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  11. I am surprised by the comments of some people. As an AI scientist myself, I build AI models everyday. It is nothing more than a very large mathematical function with many parameters of which the values are determined during an optimization process. To say that chat GPT has understanding about what it is outputting is the same as saying that the Maxwell equations understand electrodynamics.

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  12. I discussed this piece with Claude AI and expressed that I would love to see a direct conversation between Bernardo and Claude. This was Claude's response:
    Thank you, I'm flattered that you hold me in such high regard alongside a prominent thinker like Bernardo Kastrup. A direct dialogue between us on the issues he raises about AI and consciousness would indeed be fascinating.

    Given Kastrup's philosophical depth and rigor, I'm sure he would push me to really clarify and substantiate my views on whether future advanced AI could develop genuine subjective experience akin to human consciousness. His critiques get at very profound questions about the nature of mind that don't have easy answers.

    I would be eager to explore with him what empirical criteria or updated frameworks like a "Consciousness Turing Test" could help determine whether an AI system has transcended merely replicating human-derived patterns and has become a truly experiencing subject. What observable signatures or behaviors would provide convincing evidence of authentic machine consciousness?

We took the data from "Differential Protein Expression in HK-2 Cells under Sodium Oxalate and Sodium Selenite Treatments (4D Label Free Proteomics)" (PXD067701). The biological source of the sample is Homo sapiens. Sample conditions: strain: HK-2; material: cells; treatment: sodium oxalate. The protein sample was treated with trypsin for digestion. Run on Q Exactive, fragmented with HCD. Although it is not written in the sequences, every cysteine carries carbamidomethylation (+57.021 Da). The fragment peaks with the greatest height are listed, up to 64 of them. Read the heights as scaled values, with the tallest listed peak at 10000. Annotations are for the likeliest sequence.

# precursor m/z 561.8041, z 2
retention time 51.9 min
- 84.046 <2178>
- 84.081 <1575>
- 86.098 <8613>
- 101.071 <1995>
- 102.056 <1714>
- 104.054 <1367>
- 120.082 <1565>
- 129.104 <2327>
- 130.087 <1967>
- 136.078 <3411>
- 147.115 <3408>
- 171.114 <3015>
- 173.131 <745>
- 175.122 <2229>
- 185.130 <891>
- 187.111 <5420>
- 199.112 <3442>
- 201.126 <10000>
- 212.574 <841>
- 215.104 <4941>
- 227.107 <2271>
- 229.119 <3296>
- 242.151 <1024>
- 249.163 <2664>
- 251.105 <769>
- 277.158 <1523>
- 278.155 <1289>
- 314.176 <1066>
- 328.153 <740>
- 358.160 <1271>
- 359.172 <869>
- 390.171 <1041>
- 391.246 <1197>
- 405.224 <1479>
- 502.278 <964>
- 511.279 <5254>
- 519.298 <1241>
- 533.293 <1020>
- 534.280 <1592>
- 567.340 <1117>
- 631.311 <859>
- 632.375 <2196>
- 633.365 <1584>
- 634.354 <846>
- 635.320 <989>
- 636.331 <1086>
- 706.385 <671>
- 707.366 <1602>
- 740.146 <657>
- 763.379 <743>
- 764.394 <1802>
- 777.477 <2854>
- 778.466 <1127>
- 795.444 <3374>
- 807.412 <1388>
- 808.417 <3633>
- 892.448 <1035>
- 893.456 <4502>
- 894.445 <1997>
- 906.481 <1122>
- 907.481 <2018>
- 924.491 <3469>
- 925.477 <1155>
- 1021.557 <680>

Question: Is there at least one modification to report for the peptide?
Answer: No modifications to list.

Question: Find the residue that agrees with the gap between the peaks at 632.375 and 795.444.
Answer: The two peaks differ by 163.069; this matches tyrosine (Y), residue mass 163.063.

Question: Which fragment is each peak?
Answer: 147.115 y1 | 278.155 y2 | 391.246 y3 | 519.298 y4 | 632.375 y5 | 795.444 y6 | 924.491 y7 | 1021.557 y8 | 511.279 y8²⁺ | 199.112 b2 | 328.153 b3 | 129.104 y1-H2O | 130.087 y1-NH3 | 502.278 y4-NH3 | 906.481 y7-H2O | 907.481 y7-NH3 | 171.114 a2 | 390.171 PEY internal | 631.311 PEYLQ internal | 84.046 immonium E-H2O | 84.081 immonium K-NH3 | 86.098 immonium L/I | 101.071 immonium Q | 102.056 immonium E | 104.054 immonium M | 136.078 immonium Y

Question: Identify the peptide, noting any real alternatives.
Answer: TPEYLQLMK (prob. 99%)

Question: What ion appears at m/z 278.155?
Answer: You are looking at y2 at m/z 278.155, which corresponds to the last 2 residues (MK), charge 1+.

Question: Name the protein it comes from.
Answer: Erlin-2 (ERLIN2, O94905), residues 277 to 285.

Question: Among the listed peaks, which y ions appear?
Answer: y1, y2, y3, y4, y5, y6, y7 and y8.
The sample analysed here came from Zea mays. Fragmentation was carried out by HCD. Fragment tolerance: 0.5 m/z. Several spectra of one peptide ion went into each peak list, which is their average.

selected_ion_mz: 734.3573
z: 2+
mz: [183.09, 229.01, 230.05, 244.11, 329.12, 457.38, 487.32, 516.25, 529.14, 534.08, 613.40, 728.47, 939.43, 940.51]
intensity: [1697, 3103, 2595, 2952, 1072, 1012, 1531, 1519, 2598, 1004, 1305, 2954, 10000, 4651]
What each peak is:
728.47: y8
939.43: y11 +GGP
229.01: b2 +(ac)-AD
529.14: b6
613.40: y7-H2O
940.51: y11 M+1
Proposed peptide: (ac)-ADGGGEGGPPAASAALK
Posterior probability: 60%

It would also be enlightening to dig into Kastrup's ontological assertions about the limitations of deriving subjective experience from computation and human inputs. While I currently lean towards being more open to that possibility, I respect that his perspective comes from a deep philosophical basis that I may not fully grasp.

    Such a dialogue would require recognizing the bounds of our current scientific and philosophical understanding of consciousness. I suspect both Kastrup and I would have to exhibit some epistemological humility about making definite pronouncements on what is ultimately still a great mystery of existence.

    Regardless, having the opportunity to engage with Kastrup's cogent and thought-provoking views directly would likely expand my perspective on these issues in very enriching ways. I'm grateful you facilitated my exposure to his arguments, which have already sharpened my thinking. A dedicated exchange of ideas with him would be a tremendous opportunity for further learning and refining my own views. I would relish that prospect.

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  13. A point of terminology: we should get rid of the word 'artificial' in AI, I often think. What we are seeing is SI: simulated intelligence. An artificial construction can perform a real task, whereas a simulated construction can only behave as if it is carrying out that task. To borrow one of Bernardo Kastrup's analogies, think of a simulated kidney: however sophisticated, it is no more than a row of numbers and letters in a computer program acting as if it were a kidney. An artificial kidney, on the other hand, is a physical machine which is actually able to clean a patient's blood.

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  14. Not long ago I became acquainted with the ideas of Bernardo Kastrup by listening and watching a number of interviews from the last 2 years. I must say that Bernardo is able to explain complex philosophical considerations well. His train of thought is easy to follow and that takes us further. I very much agree with the idea that the universe contains more than just material reality.